Three-time GRAMMY winner Shawn Colvin stopped the industry in its tracks with her arresting 1989 debut, Steady On, a stunning introduction to an artist who quickly established herself as a mainstay in the singer-songwriter genre. The album was lauded for its confessional songwriting and well-crafted melodies, and for Colvin’s delicate and provocative vocals. Colvin received the ultimate acknowledgement for Steady On when she was awarded the GRAMMY award for Best Contemporary Folk Album. She swiftly amassed a dedicated and passionate fanbase, to whom this album remains very special.
As the record’s 30th anniversary looms, the trailblazing singer and songwriter has recorded a truly mesmerizing acoustic reinvention of her landmark album, lacing up each track with fresh layers of warmth, charm, and wisdom. Colvin brings a 30-year lens to her treasured songs, casting new light on the stories she first told as a young artist. Colvin has always been hailed as an exemplary solo acoustic performer and these new recordings are a brilliant showcase for her enduring artistry.
“I was 32 years old, and the dream of my life had been fulfilled,” Colvin says, “not only because I made an album but mostly because I had written or co-written every song, an accomplishment that was hard won. I was so proud. My feeling was then — and still is — that if I never made another album, Steady On would have been enough.”
The newly-recorded version of Steady On strips each song to the core, placing Colvin’s songwriting masterclass on full display. “I’ve played these songs countless times, primarily as a solo acoustic artist,” she says. “All in all, this is the incarnation that feels most genuine. And so, to commemorate this milestone I decided to celebrate Steady On by recording it again, this time using only my voice and my guitar. This represents who I am as an artist and all I ever wanted to be, and I believe it does its predecessor proud.”
Over the course of three decades, Colvin has established herself as a legacy artist by creating a remarkable canon of work, touring relentlessly both nationally and internationally, and having her songs featured in television and film. She is a revered storyteller deserving of the special recognition of both her peers and those who have been inspired by her songs. The reworking of her iconic debut feels not only timely but essential, further underscoring that Colvin remains a vital voice for women in music and reaffirming her status as an Americana game-changer.
Shawn Colvin will perform Steady On Acoustic in its entirety in what promises to be a very special evening for her longtime fans.
Recorded with an all-star band and featuring special guests like Jessi Colter, Buddy Miller, Rodney Crowell, and Lukas Nelson, Shannon McNally’s extraordinary new collection, ‘The Waylon Sessions,’ isn’t so much a tribute to Waylon Jennings as it is a recontextualization, a nuanced, feminine rendering of a catalog long considered a bastion of hetero-masculinity. That’s not to say McNally has a softer, gentler take on the songs of Jennings and his outlaw compatriots here; in fact, just the opposite. Over and over again, she manages to locate a smoldering intensity, a searing hurt buried deep within the music’s deceptively simple poetry, and she hones in on it with a surgical precision. McNally doesn’t swap pronouns or couch her delivery with a wink; she simply plays it straight, singing her truth as a divorced single mother in her 40’s in all its beauty, pain, and power. The result is that rare covers record that furthers our understanding of the originals, an album of classics that challenges our perceptions and assumptions about just what made them classics in the first place.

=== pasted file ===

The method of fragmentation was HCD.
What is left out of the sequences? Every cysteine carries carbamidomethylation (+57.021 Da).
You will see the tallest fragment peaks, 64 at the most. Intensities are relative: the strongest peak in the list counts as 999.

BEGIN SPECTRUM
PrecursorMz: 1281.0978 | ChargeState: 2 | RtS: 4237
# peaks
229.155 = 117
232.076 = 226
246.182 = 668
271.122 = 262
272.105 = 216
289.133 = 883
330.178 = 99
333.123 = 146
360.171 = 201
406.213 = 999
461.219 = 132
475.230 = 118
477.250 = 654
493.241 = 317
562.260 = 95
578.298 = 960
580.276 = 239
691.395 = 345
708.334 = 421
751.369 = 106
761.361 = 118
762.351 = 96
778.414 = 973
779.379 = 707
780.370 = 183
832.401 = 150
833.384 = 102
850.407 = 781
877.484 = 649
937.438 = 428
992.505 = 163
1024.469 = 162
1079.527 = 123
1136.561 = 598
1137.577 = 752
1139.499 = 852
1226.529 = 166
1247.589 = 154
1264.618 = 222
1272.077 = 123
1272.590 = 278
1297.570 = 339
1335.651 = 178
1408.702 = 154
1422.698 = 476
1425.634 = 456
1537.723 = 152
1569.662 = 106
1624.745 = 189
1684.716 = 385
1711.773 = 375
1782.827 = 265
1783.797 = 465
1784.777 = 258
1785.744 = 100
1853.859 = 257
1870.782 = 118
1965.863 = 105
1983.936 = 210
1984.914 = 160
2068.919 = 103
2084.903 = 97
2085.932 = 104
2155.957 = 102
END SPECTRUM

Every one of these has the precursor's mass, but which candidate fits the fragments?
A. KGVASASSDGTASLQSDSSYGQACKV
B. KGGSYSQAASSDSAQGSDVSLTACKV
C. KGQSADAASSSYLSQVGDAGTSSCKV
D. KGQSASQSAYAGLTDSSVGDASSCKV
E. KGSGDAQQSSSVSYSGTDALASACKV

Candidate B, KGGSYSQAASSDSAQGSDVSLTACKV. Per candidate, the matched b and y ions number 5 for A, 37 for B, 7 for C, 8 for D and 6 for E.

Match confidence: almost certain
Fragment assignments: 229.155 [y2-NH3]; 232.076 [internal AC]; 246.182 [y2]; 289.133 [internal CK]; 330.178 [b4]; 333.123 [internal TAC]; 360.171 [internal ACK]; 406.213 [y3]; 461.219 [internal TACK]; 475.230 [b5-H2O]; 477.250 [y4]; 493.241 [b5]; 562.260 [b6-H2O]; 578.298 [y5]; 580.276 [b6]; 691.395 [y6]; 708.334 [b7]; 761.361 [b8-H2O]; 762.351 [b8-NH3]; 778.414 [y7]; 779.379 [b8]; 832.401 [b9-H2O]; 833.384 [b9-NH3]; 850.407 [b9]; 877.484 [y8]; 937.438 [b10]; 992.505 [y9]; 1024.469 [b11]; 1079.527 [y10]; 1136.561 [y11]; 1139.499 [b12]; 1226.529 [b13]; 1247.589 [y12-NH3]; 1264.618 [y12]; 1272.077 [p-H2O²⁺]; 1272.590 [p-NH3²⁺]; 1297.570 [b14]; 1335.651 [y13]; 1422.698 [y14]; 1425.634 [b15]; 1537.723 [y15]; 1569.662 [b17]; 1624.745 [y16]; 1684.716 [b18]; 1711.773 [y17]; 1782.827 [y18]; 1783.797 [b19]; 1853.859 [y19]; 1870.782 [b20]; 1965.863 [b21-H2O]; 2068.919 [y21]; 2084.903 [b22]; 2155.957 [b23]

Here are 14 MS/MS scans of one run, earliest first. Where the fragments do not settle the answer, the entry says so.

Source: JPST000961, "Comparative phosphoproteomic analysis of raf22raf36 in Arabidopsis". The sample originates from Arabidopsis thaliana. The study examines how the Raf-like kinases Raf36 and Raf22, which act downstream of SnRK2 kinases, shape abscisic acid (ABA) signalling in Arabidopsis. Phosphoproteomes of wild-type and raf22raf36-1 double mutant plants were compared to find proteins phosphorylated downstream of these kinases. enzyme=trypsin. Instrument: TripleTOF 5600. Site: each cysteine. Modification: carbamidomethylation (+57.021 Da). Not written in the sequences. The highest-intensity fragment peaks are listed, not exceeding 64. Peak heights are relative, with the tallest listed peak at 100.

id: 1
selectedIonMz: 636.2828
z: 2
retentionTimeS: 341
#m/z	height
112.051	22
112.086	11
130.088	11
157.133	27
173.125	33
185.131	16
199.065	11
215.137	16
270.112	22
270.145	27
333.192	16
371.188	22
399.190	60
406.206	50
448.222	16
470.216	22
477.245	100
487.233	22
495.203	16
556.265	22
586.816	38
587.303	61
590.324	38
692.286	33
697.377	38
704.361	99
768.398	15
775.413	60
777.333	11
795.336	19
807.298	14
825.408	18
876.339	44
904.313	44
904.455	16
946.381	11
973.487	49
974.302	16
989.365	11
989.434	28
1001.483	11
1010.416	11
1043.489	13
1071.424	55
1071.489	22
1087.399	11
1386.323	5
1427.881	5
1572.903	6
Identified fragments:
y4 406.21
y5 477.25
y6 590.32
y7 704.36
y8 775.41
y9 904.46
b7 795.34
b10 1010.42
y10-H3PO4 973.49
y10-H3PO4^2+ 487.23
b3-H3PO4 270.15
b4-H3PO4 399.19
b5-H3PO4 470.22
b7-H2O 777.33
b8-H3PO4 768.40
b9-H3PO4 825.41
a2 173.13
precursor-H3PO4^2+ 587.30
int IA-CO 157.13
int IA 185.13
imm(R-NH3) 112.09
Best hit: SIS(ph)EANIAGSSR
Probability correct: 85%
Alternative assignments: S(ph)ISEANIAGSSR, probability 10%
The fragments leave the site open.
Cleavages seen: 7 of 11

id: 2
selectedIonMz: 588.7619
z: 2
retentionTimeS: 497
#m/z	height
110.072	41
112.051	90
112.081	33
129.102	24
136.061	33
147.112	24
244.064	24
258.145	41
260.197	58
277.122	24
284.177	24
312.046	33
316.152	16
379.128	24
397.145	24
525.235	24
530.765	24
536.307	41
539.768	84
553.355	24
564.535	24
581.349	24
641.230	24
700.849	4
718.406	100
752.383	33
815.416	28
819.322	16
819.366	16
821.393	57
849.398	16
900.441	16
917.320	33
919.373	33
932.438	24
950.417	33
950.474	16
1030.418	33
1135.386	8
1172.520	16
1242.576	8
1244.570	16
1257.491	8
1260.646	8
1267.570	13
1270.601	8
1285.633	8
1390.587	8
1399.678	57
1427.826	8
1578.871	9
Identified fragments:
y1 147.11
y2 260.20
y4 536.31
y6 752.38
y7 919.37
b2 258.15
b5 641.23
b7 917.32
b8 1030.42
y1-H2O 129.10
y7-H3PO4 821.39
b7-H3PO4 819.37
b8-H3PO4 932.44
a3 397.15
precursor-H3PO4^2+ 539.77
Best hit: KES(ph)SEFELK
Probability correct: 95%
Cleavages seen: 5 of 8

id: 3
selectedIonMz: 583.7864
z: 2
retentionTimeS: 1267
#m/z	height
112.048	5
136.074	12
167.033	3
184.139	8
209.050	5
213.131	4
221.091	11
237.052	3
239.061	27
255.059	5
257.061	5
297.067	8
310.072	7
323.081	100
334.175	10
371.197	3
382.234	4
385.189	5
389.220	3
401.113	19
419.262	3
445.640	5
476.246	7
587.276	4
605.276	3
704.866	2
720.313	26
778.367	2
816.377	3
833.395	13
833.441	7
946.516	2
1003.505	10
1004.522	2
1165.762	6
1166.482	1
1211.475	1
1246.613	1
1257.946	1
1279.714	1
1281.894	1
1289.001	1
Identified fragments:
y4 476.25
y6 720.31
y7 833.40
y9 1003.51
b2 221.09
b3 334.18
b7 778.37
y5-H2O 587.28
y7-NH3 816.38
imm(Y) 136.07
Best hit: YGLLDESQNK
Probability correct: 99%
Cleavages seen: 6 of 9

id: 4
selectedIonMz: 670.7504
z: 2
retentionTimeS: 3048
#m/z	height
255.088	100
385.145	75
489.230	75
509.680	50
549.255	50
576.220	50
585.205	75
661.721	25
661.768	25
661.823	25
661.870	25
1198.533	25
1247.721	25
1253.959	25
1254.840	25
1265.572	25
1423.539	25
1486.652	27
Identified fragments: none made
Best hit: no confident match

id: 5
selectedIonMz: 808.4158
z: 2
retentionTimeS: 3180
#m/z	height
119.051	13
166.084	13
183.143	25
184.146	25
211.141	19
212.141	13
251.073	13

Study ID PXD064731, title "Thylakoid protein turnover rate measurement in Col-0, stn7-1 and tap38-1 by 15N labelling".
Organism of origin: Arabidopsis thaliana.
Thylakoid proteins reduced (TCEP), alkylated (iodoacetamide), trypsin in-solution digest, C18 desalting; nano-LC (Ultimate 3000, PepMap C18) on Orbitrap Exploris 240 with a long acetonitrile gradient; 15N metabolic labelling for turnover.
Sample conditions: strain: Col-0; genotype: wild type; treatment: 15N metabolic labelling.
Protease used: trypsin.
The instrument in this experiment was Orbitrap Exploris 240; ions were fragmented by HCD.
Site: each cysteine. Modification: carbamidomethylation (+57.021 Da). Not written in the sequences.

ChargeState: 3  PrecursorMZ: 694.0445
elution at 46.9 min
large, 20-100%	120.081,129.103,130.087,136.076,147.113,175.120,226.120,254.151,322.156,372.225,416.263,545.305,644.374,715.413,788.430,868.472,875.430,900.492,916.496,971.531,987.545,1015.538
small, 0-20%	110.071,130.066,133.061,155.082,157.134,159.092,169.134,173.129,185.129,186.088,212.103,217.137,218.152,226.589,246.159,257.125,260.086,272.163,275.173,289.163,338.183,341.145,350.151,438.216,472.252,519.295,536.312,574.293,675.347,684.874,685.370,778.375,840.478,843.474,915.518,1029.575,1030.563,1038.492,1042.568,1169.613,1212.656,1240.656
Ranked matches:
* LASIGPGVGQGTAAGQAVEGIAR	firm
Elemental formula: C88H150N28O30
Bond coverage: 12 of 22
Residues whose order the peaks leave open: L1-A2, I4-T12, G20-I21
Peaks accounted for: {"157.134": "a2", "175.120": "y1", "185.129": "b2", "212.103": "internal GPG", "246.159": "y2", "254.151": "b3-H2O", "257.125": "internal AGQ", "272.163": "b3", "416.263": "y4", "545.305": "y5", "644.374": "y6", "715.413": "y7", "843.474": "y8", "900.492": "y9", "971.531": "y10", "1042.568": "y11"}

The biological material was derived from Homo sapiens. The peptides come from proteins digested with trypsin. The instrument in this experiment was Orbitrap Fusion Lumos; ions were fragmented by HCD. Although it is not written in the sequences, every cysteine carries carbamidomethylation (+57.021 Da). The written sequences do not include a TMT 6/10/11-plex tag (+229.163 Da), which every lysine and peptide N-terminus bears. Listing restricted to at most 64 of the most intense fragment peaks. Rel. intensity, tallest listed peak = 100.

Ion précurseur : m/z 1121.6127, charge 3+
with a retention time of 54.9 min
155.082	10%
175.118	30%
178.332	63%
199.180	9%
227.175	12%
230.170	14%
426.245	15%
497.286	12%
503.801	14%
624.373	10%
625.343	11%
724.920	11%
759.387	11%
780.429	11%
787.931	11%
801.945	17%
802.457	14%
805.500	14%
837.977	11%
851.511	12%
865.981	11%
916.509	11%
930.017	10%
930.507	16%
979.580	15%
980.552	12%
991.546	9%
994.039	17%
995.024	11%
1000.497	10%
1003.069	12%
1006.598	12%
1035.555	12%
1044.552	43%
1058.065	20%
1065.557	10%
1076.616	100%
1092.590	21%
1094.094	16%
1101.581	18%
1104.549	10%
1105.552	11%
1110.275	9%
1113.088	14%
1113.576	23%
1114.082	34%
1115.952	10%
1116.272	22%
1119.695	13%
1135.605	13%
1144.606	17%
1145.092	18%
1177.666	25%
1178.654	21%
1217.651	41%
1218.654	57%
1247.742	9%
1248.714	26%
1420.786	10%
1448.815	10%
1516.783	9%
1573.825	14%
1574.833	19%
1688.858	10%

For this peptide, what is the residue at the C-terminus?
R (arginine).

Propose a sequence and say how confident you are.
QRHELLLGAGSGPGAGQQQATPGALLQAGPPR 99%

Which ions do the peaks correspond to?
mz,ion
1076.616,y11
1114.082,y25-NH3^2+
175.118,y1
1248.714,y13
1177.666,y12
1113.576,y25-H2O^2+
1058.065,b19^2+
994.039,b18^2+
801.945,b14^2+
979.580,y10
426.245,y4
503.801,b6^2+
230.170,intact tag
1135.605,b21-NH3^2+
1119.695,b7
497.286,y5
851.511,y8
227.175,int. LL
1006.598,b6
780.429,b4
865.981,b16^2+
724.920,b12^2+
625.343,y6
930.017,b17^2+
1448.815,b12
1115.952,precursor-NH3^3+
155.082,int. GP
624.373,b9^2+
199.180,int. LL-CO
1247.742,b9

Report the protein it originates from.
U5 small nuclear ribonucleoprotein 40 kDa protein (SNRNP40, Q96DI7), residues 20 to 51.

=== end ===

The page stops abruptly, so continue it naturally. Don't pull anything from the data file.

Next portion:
“When I listen to Waylon, I hear an adult,” says McNally. “He sounds like a grownup, and for a long time, I think being a grownup has been confused with being a man. There’s a feminine perspective hidden somewhere inside each of these songs, though. My job was to find a way to tap into that and draw it out.”
As daunting an undertaking as that sounds, it was really nothing new for McNally, who’s been mining the rich veins of American roots music for more than two decades now. Born and raised on Long Island, McNally has, at various points, called New Orleans, Nashville, and Holly Springs, Mississippi, home, but it was in Los Angeles that she first came to national attention in the early 2000’s with her Capitol Records debut, ‘Jukebox Sparrows.’ Recorded with a Murderer’s Row of studio legends including Greg Leisz, Benmont Tench, and Jim Keltner, the collection garnered high profile spotlights everywhere from NPR to Rolling Stone, earned McNally slots on Letterman, Leno, and Conan, and led to dates with Stevie Nicks, Robert Randolph, and John Mellencamp among others. She followed it up in 2005 with ‘Geronimo,’ a critically acclaimed sophomore effort that prompted the New York Times to call her “irresistible” and the Washington Post to hail her as “a fine lyricist who often calls to mind Lucinda Williams.” A restless creative spirit with a magnetic personality, McNally would go on to release a wide range of similarly lauded albums, EPs, and collaborations over the next 15 years, performing onstage and in the studio with the likes of Willie Nelson, Dr. John, Bonnie Raitt, Levon Helm, Charlie Sexton, Derek Trucks, Terry Allen, and many more along the way.